25 Jul 2016

Hedging your bets...

In an ideal world, it would be great for offers to come in thick and fast and at the same time, thus allowing you options and choice when making a decision as to whether a particular job is the right one for you.  Whilst this does sometimes happen, it’s largely unpredictable and all you can do is make your decision based on whatever offer or offers you have at the time.  It is often the case that you’ll receive an offer from one company whilst still waiting for a second interview the following week and whilst it seems entirely reasonable to you and I to hold offer 1 whilst you wait to see how interview 2 goes, clients can often demonstrate a lack of patience in such situations.  I recently had an offer for a senior level role in an agency and it reminded me how important communication is in such situations. 

Agency A made an offer to the candidate, put the offer in writing and expectantly waited for a response.  What we had was silence...I think in most aspects of communication, silence is never good.  Clients need to hear something – even if it is ‘I need some time to make a decision’.  Communication allows the client to try to understand if there is anything they can do to expediate that decision and if not, they need to look at their other options too.  From the candidate perspective, it transpired that they were waiting for Agency B to decide if they were going to make an offer.  One didn’t need to be a rocket scientist to work out that if Agency B offered a role, the candidate would be turning down Agency A.  A  series of emailed and texted excuses ensued and my client (Agency A), understandably became quite frustrated.  The candidate, hedging their bets was using them as back up and Agency A didn’t want to be considered a back up option.  They rescinded the offer.  Agency B then didn’t offer the candidate a role and the candidate then was left with no options on the table. Given the number of senior roles in the region, it’s likely that there will be a bit of a wait until we see more roles at that level.   The candidate tried to crawl back to Agency A but they’d filled the role with their own second choice, someone who accepted it without any delay!

If you genuinely don’t think an offer is for you.  Turn it down. Companies can take it, they wouldn’t want someone who isn’t committed to join them.  If you are genuinely undecided, then be honest but there are degrees of honesty....you don’t want to be so honest that the company gets so concerned that they change their mind about wanting you.  However, if you do want to go to another scheduled interview and then make a decision, you should probably tell them.  It’s a gamble that they won’t get the hump, but you can pitch it in such a way that you don’t want to be unprofessional and let the other company down and that as it is such an important move, you want to be sure that you have covered all options.  You should also make the other company aware of your situation so that potentially, they can move the interview forward and make them aware that they need to make a decision swiftly – they should be able to tell you pretty quickly if it’s a clear no!

Be absolutely clear about whether there is anything the company need to do – if you are holding out for more money, try to establish if this is their full and final offer.  Clients do tend to like transparency here rather than having to second guess if money is the primary motivator.  Equally they don’t like to be held to ransom so it’s important to manage this delicately.  They will want to know if there is anything they can do to turn your indecision into a yes, so do think about it and communicate any areas which are causing you doubt.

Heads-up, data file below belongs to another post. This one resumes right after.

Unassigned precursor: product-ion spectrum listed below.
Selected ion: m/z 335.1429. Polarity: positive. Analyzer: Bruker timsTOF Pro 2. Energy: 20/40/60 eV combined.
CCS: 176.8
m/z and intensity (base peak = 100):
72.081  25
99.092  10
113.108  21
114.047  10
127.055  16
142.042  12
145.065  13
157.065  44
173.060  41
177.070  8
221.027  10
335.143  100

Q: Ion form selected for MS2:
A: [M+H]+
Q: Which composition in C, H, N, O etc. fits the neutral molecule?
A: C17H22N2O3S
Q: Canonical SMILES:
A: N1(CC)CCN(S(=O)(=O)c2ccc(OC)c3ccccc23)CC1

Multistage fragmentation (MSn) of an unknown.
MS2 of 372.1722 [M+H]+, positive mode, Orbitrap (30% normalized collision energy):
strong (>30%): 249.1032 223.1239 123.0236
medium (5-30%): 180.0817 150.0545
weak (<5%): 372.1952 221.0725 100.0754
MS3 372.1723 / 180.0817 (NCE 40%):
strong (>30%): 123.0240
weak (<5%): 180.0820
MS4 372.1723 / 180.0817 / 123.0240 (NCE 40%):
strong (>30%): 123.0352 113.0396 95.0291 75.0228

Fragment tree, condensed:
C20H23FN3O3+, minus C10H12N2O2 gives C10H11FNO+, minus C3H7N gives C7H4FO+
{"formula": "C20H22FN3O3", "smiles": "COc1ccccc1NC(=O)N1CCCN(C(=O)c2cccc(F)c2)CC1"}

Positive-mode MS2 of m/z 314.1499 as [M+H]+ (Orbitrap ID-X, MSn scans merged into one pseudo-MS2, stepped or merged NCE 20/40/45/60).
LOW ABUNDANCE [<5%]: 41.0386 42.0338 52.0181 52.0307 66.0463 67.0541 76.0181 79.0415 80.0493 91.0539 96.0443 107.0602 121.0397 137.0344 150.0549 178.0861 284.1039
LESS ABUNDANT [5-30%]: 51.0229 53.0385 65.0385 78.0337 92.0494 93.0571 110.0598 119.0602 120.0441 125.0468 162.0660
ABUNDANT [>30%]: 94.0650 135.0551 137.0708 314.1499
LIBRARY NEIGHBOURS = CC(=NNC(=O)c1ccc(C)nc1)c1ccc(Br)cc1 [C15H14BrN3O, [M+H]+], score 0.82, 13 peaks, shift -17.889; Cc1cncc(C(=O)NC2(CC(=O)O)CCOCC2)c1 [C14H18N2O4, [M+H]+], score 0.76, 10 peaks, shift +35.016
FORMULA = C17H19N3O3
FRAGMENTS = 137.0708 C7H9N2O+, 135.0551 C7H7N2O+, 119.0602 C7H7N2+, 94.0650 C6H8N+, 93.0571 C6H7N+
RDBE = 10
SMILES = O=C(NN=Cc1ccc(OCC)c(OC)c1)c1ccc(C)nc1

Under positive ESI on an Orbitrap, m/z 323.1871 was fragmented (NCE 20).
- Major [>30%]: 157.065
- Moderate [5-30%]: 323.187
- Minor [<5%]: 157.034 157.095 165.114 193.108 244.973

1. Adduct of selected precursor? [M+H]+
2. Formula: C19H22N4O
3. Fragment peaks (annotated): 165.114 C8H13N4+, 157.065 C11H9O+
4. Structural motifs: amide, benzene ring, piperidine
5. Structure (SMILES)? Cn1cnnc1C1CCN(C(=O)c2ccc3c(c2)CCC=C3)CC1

Clients particularly don’t like to be kept waiting is if they have another person to offer the role to if it is declined.  In such a situation you will have to make a decision.  Whilst I mostly advocate the ‘look after number one’, it’s not very nice to accept a role, knowing that you may in a weeks time be declining it.  It’s not a nice conversation to have and you need to know that you are in all likelihood, burning your bridges with that company. And in the regions, it’s a small world and people do remember such things.  Having said that, it’s not illegal or against any particular rules, it’s just not very gentlemanly.

If you are scrupulously honest, talk to the client and tell them your situation. Ask them for a deadline and commit to making a decision by then.  They might demand an immediate response but it is more likely that they will be prepared to wait – if you are truly the right person for them.  However, don’t expect any company to wait indefinitely. 

If you are working with a recruiter as the intermediary, please keep the lines of communication open. If it is a recruiter you trust, they’ll be objective and give you advice entirely dependent upon the context of this particular situation.  Silence is never good and at times like this, you need to be talking, not texting and not emailing.

I suppose there is a caveat that if you think your recruiter is a shark, is not giving you good advice and is just out for themselves, then you should talk directly to the client (whilst making the recruiter aware of this).  At this point, you’ll probably earn some respect for being direct and upfront so it is worth considering. (However...I'm not a shark so if I'm your recruiter, talk to me!).

How you handle this whole area is very subjective and it’s important to think about it in context of the particular companies in question.  I’m afraid there isn’t a black and white do’s and don’t list of how you go about it!  You’ll need to use common sense and remember, if you do end up working there, you don’t want your employer resenting you for taking your time and making them feel like second best.  If you have communicated throughout, you’re much less likely to get anyone’s back up.